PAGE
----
My wife arrived the next day, and from then on we began catching the early bus into Kirkwall each morning, and, to our surprise, the buses became as integral as any other experience of Orkney. We saw the same school kids in the morning, the same old lady or middle-aged man or early-twenties couple getting off or on at the Tingwall Ferry, and the same people coming back in the evenings.
Guidebooks and reviews online had all spoken of the dire necessity of renting a car on Orkney, so we never saw any other tourists on the buses. But for us it was a gift to relax and be able to observe the rhythms and ways of those lucky enough to live in Orkney.
While we had been attracted to the country by its Neolithic sites, the unexpected highlight for us were our several visits through St. Magnus Cathedral and our guided tour to its heights.
We have seen St. Patrick’s Cathedral in New York City, Westminster Abbey, Bath Abbey, and Exeter and Salisbury Cathedrals, but none of them compared to St. Magnus Cathedral. It took some time to figure out why. It had something to do with the concentration of so much in such a compact space. The red stones of the walls and columns, apparently not as finished as in the more famous cathedrals, felt for all that to be larger, more substantial, more real and lived with, than those elsewhere.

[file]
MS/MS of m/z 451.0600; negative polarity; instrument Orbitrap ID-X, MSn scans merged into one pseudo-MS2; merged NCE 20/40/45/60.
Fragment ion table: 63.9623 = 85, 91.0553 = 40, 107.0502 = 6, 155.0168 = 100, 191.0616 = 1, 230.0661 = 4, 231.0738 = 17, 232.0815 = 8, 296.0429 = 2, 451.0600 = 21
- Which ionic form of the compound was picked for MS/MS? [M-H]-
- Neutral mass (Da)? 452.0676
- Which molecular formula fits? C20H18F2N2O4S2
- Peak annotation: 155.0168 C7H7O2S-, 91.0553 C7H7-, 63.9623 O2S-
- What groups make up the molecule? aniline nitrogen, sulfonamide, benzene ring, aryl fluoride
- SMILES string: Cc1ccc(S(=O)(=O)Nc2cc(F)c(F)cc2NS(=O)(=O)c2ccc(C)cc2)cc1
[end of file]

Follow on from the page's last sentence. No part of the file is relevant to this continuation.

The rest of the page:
The roundness of the initial Norman arches and the huge columns communicated a great sense of security, stability, and deep time to a building that looked and felt as if it weren’t medieval or European, but simply far north, isolated and somehow self-generated. Yet the heaviness and hugeness of the stones also allowed for great intimacy and privacy. On our last day in Kirkwall we both sat there, near tears, transfixed by the echoes of footsteps and nearby voices, and the late afternoon light that passed through the stained glass and colored the red stone crimson, green and orange.
Another great surprise for us was all the cows that – when seeing us walking down the A966 – suddenly plodded from far across their fields and bunched up at the edge of the fences to watch us with a strange curiosity. Some even came towards us at a trot; and one night, walking in the dark past Swannay Farm and around a bend, I shone my light along the roadside and suddenly, like something out of a comedy horror film, a line not of zombies but a field of cows appeared out of the dark no more than ten feet away, huge, and gazing at us through the mist.
The most stunning of the natural sites was our walk to the Brough of Birsay, and here again was the best of Orkney: all we initially knew of it were the Pictish and Viking settlements there, but we could only get to the island when the tide was out, and the causeway open to our astounded feet. There was very little in our experience to prepare us for walking along a small part of the North Sea’s floor and, glancing left and right, watching the waves crash, just urging and inching in on us, second by second.